For the first time, several big-name pop composers contributed scores to Broadway. Elton John made his Broadway debut, working with lyricist Tim Rice on the transfer of his film score for the stage version of “The Lion King” in 1997. When Disney offered John and Rice a chance to write a new version of Verdi’s opera “Aida” for Broadway, John applied his ebullient eclecticism to a score that he wrote at the amazingly fast rate of about one song per day: “It’s truly a pop musical, with spoken dialogue. There are black songs, very urban-based, rhythm and blues, gospel-inspired songs, and kind of ‘Crocodile Rock’ songs, and ballads, of course.”
The same season that John made his debut with “The Lion King,” another major figure in the pop world, from the 1970s, brought his first score to Broadway: Paul Simon. Critics had always invoked Simon’s name as a natural for Broadway, for his sense of narrative was extraordinary and his songs had already provided strong emotional backgrounds for several films. Simon’s Broadway project could not have been less conventional; it was based on the true story of a 16-year-old Puerto Rican gang member, dubbed “The Capeman,” who had stabbed two white kids in 1959. Simon’s look at urban history was both uncompromising and sympathetic, and he provided a breathtakingly wide-ranging score of gospel, doo-wop, Afro-Cuban bop, and Latin salsa tunes. But “The Capeman” lasted only two months, costing $11 million, and when it folded, it took with it one of the most thrilling scores written for a Broadway show in the last 20 years.
In 2000, choreographer Twyla Tharp wanted to create a large-scale theater piece, and she knew that the swinging narrative songs of Billy Joel held the answer. “He was clearly the best choice because he’s such a good storyteller,” Ms. Tharp said. ”There is rage in his music and guts in his songs. I’ve always known that his music dances.” Tharp created “Movin’ Out,” which tells the story of three Long Island friends and the girls they leave behind during and after the Vietnam War. “Movin’ Out” is performed unconventionally — the show’s large corps of dancers move through the narrative to the live accompaniment of 30 Billy Joel songs performed by a single singer and a back-up band. Although the show hit some shoals on its way in from Chicago, it opened in New York in the fall of 2002 to ecstatic reviews.
But, as became immediately apparent to musicians like Bacharach, John, and Simon, a Broadway collaboration is a very different prospect from a date in the recording studio. Not only do rock and pop composers have to stretch their narrative range to cover songs that work together over the course of an evening, they have to surrender to the grueling politics and unpredictability that go into creating a Broadway show. Broadway babies are born, not made.
Jonathan Larson, however, was a Broadway baby. He grew up in suburban Westchester and was taken by his parents to see “Fiddler on the Roof” and “1776,” yet avidly followed the concerts and recordings of Billy Joel and Elton John. In the late 1980s, he began writing the book, music, and lyrics to a musical update of Puccini’s “La Bohème,” relocated to Alphabet City in the East Village, an area he knew well; it was, indeed, the cutting-edge epicenter of bohemianism. The ambitious score to “Rent,” as the project was now called, required Larson to orchestrate gospel numbers, hymns, tangos, patter songs, and character songs, all to a rock beat.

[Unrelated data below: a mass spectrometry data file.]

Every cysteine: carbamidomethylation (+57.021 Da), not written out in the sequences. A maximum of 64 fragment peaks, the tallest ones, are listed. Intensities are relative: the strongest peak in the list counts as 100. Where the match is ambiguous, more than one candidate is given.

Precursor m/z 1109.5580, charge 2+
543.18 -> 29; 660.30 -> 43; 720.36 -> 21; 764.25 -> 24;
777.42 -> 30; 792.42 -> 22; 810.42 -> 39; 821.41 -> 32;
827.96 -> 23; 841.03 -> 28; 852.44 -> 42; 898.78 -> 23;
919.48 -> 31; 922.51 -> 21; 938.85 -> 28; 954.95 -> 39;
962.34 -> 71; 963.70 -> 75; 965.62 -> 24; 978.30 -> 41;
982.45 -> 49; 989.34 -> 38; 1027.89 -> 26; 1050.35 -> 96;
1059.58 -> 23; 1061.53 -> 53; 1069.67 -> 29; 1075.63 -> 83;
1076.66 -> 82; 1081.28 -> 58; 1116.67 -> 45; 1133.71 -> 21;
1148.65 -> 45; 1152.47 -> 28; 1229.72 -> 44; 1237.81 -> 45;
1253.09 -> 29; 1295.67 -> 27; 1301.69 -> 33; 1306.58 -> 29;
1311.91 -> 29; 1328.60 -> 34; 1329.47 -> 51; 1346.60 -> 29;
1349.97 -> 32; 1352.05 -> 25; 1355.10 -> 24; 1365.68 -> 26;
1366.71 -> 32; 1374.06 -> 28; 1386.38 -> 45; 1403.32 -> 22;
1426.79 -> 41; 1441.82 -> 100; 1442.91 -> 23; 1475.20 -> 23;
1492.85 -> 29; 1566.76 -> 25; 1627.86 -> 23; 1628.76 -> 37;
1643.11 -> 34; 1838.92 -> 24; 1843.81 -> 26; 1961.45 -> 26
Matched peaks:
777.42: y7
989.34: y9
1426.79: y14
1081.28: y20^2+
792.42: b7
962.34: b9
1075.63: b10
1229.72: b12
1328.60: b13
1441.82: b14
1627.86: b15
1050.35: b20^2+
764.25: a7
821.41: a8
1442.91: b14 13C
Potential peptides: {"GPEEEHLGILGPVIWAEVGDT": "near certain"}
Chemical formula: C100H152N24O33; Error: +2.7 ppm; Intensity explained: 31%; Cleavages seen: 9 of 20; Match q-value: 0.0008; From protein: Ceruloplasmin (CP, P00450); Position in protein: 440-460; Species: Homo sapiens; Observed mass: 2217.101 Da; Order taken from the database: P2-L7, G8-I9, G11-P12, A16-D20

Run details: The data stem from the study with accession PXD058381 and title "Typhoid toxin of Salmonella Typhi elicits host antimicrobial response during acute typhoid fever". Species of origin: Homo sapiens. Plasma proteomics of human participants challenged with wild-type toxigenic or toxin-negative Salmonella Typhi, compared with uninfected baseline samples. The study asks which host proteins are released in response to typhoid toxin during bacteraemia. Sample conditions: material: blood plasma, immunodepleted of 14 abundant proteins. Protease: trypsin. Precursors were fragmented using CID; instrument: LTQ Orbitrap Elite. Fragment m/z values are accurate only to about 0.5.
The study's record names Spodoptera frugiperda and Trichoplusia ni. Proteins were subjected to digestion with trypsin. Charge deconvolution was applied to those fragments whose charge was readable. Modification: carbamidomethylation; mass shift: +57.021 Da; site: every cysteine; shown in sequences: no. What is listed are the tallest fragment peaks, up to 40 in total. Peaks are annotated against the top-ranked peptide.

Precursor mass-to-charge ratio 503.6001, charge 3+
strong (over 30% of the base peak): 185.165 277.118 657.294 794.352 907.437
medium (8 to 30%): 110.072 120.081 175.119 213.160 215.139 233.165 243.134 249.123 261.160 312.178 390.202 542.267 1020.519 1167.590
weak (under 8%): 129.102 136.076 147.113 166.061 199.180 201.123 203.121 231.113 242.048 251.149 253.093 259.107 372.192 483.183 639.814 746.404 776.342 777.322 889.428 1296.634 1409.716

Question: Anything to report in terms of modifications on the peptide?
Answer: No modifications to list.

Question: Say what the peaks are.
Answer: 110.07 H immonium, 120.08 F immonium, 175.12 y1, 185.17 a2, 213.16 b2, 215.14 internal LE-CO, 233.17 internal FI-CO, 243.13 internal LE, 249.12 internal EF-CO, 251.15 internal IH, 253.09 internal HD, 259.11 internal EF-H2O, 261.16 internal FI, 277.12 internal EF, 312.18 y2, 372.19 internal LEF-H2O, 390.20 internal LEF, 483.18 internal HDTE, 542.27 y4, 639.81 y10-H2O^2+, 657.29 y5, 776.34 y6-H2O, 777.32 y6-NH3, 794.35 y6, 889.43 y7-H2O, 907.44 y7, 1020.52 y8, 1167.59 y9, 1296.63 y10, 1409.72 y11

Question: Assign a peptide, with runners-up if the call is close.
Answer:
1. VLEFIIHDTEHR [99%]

All signs pointed to “Rent” as the logical successor to the ambitions of “Hair” in the days before it opened downtown at the New York Theatre Workshop Off Broadway. Larson died suddenly after the final dress rehearsal, at the age of 35, due to an untreated aortic aneurysm. His death created the biggest Off-Broadway sensation since “A Chorus Line” opened at the Public Theater more than 20 years earlier. But all the publicity would have meant nothing if audiences and critics hadn’t liked “Rent.” They loved it and, within months, the show transferred to Broadway and won the Tony for Best Musical and Best Score, and ultimately, the Pulitzer Prize.
Since its transfer in 1996, it has run more than 3,500 performances and, even better, attracted a new, younger audience to Broadway, just the way Larson wanted. It’s surprising, absent Larson’s consultation, that the Broadway producers of “Rent” decided to grab a youthful audience by promoting the show as something anarchic, hard-edged, and raw — the very antithesis of “Pippin” (one of Larson’s favorite shows). “Don’t you hate the word ‘Musical’?” read the ad campaign. Larson’s death only complicated the debate about rock scores on Broadway — someone else came along and brought the two together again. Composer Marvin Hamlisch puts the dilemma in the right context:
I have my own thoughts about Broadway and “the Broadway sound” — there’s been a lot of discussion about “Rent” and shows like that with the “rock sound.” … I think rock ‘n’ roll is wonderful and is here to stay, and we’ll have those kinds of shows, but they’re rock shows. Sometimes a good coat that’s been there a long time is better than the brand new one that you have to break in, so I don’t know how far Broadway can take it, how far we can move the envelope.
Photo credits: Photofest, the New York Public Library, Martha Swope, Triton Gallery (© Disney), Joan Marcus, and the Larson family